Sound could be the key in building tomorrow's nanostructures
September 1, 2009
Researchers from Penn State University have found a way to precisely manipulate tiny objects using sound rather than optical instruments with a quick, energy-effective and technologically-simple technique that could have important applications in the fields of nanotechnology and biological research.
As shown with lab-on-a-chip devices, sound is proving a great way to manipulate small objects, and for a very precise reason: while light manipulation is technologically-easy to achieve, its high frequency in the electromagnetic spectrum means high energy levels are involved, which translate into a significant waste of energy for most applications. Sound waves, on the other hand, have much lower frequencies and therefore bear less energy, meaning a technique that harnesses sound rather than light will have a significantly better energy efficiency.
"Current methods for moving individual cells or tiny beads include such devices as optical tweezers, which require a lot of energy and could damage or even kill live cells," assistant professor of engineering science and mechanics Tony Jun Huang, who was part of the research team, explained. "Acoustic tweezers are much smaller than optical tweezers and use 500,000 times less energy."
But what makes the technique all the more interesting, particularly for possible applications in nanotechnology, is that it can be easily tweaked to position particles into well-defined patterns, providing a cheap and simple way to build nanoscale structures quickly and reliably.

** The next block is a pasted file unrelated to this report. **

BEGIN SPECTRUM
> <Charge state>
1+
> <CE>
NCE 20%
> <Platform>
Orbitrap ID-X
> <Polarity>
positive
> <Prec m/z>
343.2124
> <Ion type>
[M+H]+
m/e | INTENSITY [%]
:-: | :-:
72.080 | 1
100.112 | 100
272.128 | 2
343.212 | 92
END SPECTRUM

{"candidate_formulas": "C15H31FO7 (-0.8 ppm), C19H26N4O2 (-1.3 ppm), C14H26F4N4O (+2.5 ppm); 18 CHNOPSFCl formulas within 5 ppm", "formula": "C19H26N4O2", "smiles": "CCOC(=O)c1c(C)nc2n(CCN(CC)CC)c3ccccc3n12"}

The method exploits wave interference and involves setting up two or more sound sources producing acoustic waves that are stable in time: the waves interfere with one another in a way that depends on the number and relative position of the sound sources, and stable peaks and troughs in sound pressure are formed.
By controlling the sound sources it is possible to change the position of the troughs, therefore obtaining a different positioning of the particles: for instance, by placing two sources of longitudinal waves at a 90° angle will produce troughs that are evenly spaced in rows and columns, as illustrated in the picture above. Because sound waves have pressure, they can quickly push tiny objects to the nearest trough, placing them in the designated area.
These 'acoustic tweezers' also have the advantage of a reduced size — 'smaller than a dime' — so that it could be embedded on a chip using standard manufacturing processes. Moreover, the low energies involved mean there is a reduced risk of damaging or altering the objects, which makes this technique useful for biological applications.
The team tested the accuracy of its technique and found it to be effective regardless of the particles' electrical, magnetic and optical properties, as well as their shape, and verified that most cells or particles reach their final position within only a few seconds.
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